Roosevelt's Second Act: The Election of 1940 and the Politics of War
"In Roosevelt's Second Act Richard Moe has shown in superb fashion that what might seem to have been an inevitable decision of comparatively little interest was far from it." ―David McCullough
On August 31, 1939, nearing the end of his second and presumably final term in office, President Franklin Delano Roosevelt was working in the Oval Office and contemplating construction of his presidential library and planning retirement. The next day German tanks had crossed the Polish border; Britain and France had declared war. Overnight the world had changed, and FDR found himself being forced to consider a dramatically different set of circumstances. In Roosevelt's Second Act, Richard Moe focuses on a turning point in American political history: FDR's decision to seek a third term. Often overlooked between the passage and implementation of the New Deal and the bombing of Pearl Harbor, that decision was far from inevitable. As the election loomed, he refused to comment, confiding in no one, scrambling the politics of his own party; but after the Republicans surprisingly nominated Wendell Willkie in July 1940, FDR became convinced that no other Democrat could both maintain the legitimacy of the New Deal and mobilize the nation for war. With Hitler on the verge of conquering Europe, Roosevelt, still hedging, began to maneuver his way to the center of the political stage. Moe offers a brilliant depiction of the duality that was FDR: The bold, perceptive, prescient and moral statesman who set lofty and principled goals, and the sometimes cautious, ambitious, arrogant and manipulative politician in pursuit of them. Immersive, insightful and written with an inside understanding of the presidency, this book challenges and illuminates our understanding of FDR and this pivotal moment in American history.
be inclined to take but, as Eleanor had said recently in Chicago, these were not ordinary times. Rather, this was at the core of why he was running for a third term—to steer the country through a dangerous period by helping Britain to survive. If that was the case, however, it raises the question of why it took Roosevelt three months to act after Churchill first asked for the destroyers. There was the Walsh Amendment, of course, which appeared to be an insuperable obstacle and which the navy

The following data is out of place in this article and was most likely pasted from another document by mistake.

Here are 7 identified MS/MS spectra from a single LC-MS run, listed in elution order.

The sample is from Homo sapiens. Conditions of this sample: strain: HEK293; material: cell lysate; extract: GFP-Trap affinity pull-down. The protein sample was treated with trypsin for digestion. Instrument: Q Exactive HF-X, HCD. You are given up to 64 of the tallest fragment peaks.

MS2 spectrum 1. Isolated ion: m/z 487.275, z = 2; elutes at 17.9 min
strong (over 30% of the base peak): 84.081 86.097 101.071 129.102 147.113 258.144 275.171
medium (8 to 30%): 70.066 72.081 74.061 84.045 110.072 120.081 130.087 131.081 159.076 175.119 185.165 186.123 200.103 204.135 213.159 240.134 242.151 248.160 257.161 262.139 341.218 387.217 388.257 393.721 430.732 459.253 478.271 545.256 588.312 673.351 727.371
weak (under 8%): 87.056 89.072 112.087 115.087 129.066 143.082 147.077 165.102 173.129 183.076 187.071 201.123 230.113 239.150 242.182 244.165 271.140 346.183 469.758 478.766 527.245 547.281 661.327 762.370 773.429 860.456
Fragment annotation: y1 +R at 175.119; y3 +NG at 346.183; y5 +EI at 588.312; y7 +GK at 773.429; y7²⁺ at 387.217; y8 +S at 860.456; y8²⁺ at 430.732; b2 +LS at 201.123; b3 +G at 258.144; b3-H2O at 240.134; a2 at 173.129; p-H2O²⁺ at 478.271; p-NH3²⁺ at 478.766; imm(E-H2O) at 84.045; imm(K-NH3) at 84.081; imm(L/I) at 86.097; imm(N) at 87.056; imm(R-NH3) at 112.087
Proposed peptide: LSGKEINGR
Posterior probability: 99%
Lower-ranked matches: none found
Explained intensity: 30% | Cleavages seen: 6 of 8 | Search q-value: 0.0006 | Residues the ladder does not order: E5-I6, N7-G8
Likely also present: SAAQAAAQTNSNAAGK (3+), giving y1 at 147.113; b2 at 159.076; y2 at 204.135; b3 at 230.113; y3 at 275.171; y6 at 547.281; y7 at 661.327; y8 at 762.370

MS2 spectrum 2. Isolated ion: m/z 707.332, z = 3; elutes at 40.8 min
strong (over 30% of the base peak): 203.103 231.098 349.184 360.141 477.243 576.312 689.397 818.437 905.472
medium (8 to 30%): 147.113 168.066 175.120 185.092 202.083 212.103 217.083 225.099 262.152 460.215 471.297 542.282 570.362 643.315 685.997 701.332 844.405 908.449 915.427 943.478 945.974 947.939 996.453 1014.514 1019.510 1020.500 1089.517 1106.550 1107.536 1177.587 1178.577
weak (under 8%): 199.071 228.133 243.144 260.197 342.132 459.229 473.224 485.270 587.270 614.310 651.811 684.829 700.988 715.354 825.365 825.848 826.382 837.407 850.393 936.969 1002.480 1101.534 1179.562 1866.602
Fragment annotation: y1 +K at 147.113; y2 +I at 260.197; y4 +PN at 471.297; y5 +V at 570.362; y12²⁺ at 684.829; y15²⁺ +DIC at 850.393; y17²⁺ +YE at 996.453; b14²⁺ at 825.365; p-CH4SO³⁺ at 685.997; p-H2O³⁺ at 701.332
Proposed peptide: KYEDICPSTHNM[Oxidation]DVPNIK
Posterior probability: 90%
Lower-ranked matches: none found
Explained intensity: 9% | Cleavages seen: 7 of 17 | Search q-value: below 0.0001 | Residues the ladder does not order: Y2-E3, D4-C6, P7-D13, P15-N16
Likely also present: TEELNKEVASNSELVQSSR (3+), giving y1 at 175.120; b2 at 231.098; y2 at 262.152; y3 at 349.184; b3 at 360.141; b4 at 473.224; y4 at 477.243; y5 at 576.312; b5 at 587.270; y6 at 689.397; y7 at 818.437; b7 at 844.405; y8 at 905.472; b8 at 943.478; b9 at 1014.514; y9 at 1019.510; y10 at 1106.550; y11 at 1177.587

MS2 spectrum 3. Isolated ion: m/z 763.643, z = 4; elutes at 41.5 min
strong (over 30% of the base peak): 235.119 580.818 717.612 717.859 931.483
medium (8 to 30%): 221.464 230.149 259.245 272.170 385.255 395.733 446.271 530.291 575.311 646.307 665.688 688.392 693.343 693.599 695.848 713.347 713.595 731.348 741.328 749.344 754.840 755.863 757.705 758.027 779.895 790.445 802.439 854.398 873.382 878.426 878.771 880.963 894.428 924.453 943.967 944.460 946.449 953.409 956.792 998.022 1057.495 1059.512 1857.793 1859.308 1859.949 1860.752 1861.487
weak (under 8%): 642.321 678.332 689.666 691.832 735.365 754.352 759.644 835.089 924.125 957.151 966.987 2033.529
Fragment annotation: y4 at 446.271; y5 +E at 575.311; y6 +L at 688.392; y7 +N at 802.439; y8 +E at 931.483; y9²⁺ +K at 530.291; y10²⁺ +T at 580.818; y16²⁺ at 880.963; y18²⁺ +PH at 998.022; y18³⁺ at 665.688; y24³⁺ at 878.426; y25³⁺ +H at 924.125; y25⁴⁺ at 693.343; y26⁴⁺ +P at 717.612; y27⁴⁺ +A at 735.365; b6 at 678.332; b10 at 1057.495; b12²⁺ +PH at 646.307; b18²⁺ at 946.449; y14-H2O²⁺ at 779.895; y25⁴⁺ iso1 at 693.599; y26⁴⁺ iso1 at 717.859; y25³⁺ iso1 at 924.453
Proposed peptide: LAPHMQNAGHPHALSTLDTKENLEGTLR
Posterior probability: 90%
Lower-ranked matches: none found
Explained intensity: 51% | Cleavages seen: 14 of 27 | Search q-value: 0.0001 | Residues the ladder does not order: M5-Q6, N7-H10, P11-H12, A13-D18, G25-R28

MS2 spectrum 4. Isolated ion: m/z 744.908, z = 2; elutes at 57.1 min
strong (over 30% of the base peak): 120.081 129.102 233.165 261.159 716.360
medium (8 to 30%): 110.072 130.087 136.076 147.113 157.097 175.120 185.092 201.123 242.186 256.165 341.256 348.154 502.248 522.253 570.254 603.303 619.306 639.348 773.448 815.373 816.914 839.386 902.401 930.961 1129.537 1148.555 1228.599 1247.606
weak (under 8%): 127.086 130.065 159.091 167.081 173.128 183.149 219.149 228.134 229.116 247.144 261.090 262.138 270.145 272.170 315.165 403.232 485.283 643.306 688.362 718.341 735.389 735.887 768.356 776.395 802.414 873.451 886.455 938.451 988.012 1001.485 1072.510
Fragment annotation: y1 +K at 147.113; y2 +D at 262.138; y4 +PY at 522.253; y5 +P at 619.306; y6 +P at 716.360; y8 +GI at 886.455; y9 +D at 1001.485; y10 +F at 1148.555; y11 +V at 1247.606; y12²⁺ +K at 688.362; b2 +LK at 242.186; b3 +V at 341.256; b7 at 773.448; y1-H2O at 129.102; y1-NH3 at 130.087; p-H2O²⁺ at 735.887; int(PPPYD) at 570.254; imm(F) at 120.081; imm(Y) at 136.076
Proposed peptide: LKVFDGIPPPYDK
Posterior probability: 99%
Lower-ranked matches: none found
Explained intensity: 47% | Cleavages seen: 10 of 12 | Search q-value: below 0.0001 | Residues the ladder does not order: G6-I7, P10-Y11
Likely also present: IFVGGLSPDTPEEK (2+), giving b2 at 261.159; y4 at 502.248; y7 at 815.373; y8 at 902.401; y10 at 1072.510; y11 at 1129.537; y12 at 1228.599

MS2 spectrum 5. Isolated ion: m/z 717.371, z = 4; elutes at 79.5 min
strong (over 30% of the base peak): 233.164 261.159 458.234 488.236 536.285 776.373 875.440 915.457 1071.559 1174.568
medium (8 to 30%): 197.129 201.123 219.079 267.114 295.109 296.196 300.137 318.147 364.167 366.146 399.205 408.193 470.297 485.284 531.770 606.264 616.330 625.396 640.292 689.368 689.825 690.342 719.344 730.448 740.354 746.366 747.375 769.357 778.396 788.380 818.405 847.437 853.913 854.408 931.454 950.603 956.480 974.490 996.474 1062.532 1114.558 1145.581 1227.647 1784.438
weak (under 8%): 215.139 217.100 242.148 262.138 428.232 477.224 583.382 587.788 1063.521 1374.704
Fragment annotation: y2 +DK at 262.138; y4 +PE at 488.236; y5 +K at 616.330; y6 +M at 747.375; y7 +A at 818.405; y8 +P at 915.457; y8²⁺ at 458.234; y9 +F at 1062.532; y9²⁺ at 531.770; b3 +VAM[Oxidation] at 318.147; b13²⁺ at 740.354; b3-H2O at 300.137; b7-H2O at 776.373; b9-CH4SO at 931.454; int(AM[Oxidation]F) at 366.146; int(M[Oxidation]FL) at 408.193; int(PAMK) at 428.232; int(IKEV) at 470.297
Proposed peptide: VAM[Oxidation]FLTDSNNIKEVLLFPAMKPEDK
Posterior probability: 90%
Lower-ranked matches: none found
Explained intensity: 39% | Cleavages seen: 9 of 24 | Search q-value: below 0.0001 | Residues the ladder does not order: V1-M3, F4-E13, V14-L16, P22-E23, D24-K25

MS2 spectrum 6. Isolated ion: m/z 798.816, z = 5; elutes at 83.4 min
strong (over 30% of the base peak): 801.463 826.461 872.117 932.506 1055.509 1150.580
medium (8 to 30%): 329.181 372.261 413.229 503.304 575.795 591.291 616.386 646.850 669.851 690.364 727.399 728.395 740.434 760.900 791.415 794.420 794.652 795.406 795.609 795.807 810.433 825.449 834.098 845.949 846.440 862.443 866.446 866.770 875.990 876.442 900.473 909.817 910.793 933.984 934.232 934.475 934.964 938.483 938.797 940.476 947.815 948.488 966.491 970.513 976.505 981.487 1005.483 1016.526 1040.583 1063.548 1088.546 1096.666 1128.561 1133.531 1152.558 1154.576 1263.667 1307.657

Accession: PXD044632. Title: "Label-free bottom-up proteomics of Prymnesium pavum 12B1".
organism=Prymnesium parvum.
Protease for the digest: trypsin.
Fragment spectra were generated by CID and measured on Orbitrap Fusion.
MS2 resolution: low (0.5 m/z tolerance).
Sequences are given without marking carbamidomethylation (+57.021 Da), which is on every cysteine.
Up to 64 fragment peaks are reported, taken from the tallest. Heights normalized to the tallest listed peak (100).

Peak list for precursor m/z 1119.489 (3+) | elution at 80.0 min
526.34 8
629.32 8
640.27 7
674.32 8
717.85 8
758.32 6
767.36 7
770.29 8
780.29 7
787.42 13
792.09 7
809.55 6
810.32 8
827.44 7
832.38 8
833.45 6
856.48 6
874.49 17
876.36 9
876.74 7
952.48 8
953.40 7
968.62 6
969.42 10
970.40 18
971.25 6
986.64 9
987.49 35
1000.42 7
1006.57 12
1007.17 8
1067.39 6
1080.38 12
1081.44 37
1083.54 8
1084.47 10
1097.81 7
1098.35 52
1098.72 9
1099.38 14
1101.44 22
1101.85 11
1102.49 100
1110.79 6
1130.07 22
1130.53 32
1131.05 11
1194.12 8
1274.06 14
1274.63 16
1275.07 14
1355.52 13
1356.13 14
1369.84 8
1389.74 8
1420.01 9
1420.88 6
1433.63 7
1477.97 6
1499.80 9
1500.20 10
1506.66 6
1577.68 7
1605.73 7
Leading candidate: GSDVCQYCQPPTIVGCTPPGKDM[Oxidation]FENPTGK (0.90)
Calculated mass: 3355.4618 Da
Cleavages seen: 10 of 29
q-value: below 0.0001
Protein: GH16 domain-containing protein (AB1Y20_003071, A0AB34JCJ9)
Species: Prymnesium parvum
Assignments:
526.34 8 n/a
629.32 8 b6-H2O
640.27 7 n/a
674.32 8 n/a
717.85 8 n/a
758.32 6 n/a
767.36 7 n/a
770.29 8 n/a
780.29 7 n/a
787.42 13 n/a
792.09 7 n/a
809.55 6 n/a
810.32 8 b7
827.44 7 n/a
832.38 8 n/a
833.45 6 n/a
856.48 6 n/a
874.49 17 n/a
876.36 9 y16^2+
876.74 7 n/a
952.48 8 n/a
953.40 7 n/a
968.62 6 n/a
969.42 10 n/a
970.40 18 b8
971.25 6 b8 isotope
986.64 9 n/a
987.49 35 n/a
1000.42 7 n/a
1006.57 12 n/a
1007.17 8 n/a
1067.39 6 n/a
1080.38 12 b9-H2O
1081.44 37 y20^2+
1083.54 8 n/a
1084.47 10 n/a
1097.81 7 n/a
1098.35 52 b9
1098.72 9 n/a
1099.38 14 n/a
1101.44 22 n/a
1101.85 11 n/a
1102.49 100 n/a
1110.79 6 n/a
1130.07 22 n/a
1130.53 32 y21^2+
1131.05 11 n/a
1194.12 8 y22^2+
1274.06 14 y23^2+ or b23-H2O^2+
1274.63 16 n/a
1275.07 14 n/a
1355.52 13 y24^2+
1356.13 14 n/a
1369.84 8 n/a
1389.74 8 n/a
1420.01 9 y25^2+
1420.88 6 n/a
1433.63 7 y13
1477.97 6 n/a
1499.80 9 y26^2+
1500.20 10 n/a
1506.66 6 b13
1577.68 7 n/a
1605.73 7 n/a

inviolable for a century and a half. Several presidents, among them FDR’s boyhood hero and distant cousin Theodore, had tried to breach the tradition, but none had succeeded. There was nothing inevitable about Franklin Roosevelt’s decision. He made it as he made all of his major decisions—virtually alone and not before the last possible moment, which is to say not until he had to. In the end, this decision by this most complicated human being, as Frances Perkins put it, was shaped decisively by
became chairman of the state party and helped Roosevelt in both of his gubernatorial elections. FDR valued him for his ability to work the Democratic organizations and the back rooms, and thus in 1932 Farley teamed up with Louis Howe to lay the groundwork for Roosevelt’s presidential campaign. Farley traveled the country meeting with party leaders, assuring them that Roosevelt was electable and, not incidentally, someone they could work with. He was effective because of his natural bonhomie and
as much as he enjoyed being president, and there can be no doubt that he did, more important was his supreme confidence in his own capacity to lead the country facing a dire emergency. Humility was not a factor here; it seldom was with FDR. Ralph Waldo Emerson had said a century earlier, “Events are in the saddle and ride mankind.” For Roosevelt, events were very much in the saddle, and they would ride him as well as mankind. 7 A Hurricane of Events As First Lord of the Admiralty,
the prospect of retaking the White House. Despite all of Roosevelt’s initiatives, there were still more than ten million unemployed, and the national debt had soared to an unprecedented $36 billion. While the president hadn’t announced his intentions, there were no other Democratic prospects who appeared to worry them. And if he did decide to run again, there remained serious opposition in the country as a whole—and especially among Republicans—to the idea of a third term. After Hitler’s invasion